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Kiss a T.O.A.D.
by Melissa Mayntz

The new year is a time of fresh optimism and eagerness, particularly for writers hoping to break in to new markets, increase their income, or finally publish that book. The best intended resolutions, however, are nothing more than fantasy without a plan to make them come true. Unfortunately, most writers have only the vaguest ideas about how to advance their careers in the new year, but by following the proactive lessons of fairy tales every writer can find princely profits this year.

Even in the simplest fairy tales dreams don’t really come true by wishing. Cinderella had to risk going to the ball and defying her stepmother to find her prince. Sleeping Beauty indulged her curiosity to touch the spindle. Even Little Red Riding Hood had to be intuitive enough to recognize the wolf.

Writers may not have to attend balls, spin yarn, or tame wolves to make their career goals a reality, but they have to do something that requires just as much mental acumen to ensure their careers have a happy ending: they have to kiss a T.O.A.D. (frogs are for princesses, not writers).

With these four steps – T.O.A.D. – writers can put their career on the fast and profitable track whatever their writing goals.

T: Time

A writer needs time to work above all else. Define your work times clearly and consistently, whether you work for two hours every morning, one evening a week, or full time. Be sure family members, neighbors, and friends are aware of your work schedule, and honor your own time by refusing personal phone calls, coffee breaks, and other distractions. At the same time, keep to your schedule to avoid work impinging on evening family and social time. As your commitment to this schedule increases, you’ll see your hourly pay rate increase as well with more successful sales.

O: Organize

Organization is essential for any writer. Begin organizing lists or planners to schedule your time, and use editorial calendars, long term goals, and multi-step lists to organize your workload, whether it is querying multiple magazines or approaching agents. Don’t neglect physical organization, however: keep tax deductible receipts in an organized location, develop a filing system for new writing ideas, and organize your emails to keep contact information handy. An organized writer knows exactly where the money is, whether it is an outstanding invoice, a check stub, or a tax deduction.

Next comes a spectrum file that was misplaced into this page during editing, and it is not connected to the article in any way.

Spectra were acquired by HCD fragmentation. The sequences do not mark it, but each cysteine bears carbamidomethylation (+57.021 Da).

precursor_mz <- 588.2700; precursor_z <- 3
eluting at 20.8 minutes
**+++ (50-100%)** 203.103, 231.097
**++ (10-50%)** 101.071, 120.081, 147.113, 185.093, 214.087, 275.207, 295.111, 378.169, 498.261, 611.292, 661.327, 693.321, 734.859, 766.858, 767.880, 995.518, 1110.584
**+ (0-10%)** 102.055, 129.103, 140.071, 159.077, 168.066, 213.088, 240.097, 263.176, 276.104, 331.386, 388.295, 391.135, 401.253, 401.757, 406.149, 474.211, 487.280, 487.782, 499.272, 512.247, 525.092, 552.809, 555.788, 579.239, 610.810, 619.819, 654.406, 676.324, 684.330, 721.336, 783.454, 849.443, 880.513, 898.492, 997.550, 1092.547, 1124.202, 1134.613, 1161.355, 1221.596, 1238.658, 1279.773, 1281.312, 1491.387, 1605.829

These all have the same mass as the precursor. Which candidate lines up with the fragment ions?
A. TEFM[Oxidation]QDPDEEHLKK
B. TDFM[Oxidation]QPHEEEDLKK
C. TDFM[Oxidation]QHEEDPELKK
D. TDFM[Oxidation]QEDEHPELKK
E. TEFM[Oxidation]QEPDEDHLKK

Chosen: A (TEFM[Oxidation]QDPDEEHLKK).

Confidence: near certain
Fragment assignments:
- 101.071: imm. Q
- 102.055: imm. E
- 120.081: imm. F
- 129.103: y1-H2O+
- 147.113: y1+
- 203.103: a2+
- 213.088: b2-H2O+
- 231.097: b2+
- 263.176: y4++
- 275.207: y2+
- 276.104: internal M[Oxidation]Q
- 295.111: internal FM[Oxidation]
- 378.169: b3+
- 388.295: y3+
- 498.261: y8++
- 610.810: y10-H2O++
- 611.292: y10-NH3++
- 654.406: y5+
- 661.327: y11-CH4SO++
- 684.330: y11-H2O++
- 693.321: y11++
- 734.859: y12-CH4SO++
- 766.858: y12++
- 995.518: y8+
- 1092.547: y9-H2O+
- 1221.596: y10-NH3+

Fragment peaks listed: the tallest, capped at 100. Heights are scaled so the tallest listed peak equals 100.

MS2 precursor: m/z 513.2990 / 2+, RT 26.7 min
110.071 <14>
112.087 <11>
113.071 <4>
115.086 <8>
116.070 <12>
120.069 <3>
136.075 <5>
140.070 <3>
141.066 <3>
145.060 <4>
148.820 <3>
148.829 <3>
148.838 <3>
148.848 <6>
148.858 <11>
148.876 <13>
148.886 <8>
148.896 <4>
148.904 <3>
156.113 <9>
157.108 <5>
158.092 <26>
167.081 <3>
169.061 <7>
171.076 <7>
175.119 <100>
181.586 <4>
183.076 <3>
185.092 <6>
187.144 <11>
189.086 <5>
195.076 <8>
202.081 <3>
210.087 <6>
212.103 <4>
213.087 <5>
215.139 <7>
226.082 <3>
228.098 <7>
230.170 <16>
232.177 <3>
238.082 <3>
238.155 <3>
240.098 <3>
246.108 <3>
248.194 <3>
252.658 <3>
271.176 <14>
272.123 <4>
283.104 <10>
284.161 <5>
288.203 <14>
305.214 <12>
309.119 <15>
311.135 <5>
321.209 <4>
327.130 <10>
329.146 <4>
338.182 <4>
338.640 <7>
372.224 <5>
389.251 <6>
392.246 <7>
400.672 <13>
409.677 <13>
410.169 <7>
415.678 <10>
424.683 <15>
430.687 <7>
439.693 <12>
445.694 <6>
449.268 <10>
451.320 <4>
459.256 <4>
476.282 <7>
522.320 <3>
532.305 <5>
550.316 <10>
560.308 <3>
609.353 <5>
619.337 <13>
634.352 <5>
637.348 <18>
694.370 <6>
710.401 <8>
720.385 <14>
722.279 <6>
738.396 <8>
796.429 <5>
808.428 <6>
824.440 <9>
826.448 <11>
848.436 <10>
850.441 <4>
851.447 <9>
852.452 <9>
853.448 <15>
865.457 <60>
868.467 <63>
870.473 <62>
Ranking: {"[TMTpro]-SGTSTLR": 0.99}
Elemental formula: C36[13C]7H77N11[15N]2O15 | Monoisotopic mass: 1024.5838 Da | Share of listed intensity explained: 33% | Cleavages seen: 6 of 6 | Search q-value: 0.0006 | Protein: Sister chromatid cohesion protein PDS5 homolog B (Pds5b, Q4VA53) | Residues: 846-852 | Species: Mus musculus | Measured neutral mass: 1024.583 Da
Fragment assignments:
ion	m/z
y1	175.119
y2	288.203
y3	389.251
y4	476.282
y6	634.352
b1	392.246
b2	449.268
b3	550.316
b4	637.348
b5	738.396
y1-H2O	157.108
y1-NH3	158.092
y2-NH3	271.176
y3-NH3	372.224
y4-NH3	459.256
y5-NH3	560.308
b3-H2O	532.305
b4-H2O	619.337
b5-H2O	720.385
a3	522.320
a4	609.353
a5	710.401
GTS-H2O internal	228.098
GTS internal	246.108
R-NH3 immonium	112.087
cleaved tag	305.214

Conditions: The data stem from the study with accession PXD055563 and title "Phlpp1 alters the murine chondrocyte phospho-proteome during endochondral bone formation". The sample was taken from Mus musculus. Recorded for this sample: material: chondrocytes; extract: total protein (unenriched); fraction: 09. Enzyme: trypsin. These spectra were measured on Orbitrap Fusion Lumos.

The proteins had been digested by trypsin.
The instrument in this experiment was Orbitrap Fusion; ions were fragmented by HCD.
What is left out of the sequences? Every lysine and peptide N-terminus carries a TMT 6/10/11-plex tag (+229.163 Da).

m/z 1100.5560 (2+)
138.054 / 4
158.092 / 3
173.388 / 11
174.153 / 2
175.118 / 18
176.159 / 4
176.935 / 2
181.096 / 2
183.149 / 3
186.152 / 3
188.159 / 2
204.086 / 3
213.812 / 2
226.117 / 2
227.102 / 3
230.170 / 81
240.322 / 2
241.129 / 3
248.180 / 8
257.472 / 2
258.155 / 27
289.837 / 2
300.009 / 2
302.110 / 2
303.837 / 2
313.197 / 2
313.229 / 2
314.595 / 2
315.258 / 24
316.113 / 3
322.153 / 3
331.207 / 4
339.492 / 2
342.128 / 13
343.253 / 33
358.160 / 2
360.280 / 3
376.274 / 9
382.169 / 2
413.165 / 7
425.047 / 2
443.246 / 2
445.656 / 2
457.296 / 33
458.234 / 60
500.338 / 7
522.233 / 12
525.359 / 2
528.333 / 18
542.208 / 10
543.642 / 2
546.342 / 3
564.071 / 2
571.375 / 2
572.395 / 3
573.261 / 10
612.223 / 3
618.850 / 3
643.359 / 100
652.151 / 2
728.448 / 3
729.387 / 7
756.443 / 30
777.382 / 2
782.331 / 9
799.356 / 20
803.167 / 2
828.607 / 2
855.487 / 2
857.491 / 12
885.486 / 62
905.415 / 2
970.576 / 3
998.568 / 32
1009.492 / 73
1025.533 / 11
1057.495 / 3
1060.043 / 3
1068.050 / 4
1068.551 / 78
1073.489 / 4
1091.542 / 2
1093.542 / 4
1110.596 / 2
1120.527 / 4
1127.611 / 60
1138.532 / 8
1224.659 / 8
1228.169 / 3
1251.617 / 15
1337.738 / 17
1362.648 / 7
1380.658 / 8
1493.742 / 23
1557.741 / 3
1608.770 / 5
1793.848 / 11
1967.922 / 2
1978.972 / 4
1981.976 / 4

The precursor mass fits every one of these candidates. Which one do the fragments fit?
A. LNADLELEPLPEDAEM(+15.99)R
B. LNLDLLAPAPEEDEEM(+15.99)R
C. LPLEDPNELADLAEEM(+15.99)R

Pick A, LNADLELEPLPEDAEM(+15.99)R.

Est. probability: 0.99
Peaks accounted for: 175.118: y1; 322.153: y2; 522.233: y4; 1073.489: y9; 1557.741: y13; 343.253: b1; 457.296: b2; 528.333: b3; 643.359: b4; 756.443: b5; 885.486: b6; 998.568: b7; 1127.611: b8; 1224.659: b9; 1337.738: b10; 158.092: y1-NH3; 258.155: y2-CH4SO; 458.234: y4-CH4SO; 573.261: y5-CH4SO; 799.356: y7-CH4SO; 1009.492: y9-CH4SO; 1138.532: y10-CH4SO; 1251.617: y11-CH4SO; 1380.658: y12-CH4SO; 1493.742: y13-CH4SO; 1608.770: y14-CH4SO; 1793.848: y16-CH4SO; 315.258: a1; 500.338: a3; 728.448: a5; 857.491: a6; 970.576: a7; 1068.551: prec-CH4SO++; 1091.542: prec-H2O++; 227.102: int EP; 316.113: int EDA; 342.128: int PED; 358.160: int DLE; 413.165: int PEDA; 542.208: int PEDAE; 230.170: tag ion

A: Analyze

Many writers spend too much time preparing to write but not enough time understanding what they ought to be writing in the first place. Examine the last six months’ worth of writing efforts: Which articles were accepted and which were rejected? Are there patterns to your success? Find common ground to your best markets and highest paying pieces and focus more effort on those profitable ventures while trimming away time consuming but unsuccessful work. This technique also works with novelists – which agents requested your manuscript? What suggestions were offered by editors, even those rejecting your work? Analyzing those common themes will lead to greater success and higher profits.

D: Define

Only after the preliminary work time has been established, efforts organized, and past submissions analyzed should writers define what they want to accomplish in the coming months. A lofty goal is useless without the proof to back it up, but once you have reflected on your writing situation and what you hope to accomplish, you can define your goals clearly and precisely. At the same time, define other parts of your writing life: Where is your office space? What type of writer are you – a copywriter, poet, or novelist? Do you work with fiction or nonfiction? Children’s, teen, or adult markets? One definition will not fit all writers, nor will all writers use only one definition, but defining your career and its goals is essential – you can’t reach a goal if you don’t know what it is.

Kissing a T.O.A.D. may not be the prettiest acronym for a writer’s career path, but it can help you reach your princely profits even if you don’t have a fairy godmother to help along the way.

© Copyright 2010, Melissa Mayntz

Melissa Mayntz is a freelance writer and editor from Utah. Her work has appeared in numerous publications and websites, including About.com, Arthur Frommer's Budget Travel, ByLine Magazine, Bird Watcher's Digest, the Orlando Sentinel, LoveToKnow.com, and WritersWeekly. She has edited more than 20 fiction and non-fiction manuscripts for publishers and independent writers; for current project rates and additional details, visit www.MelissaMayntz.com.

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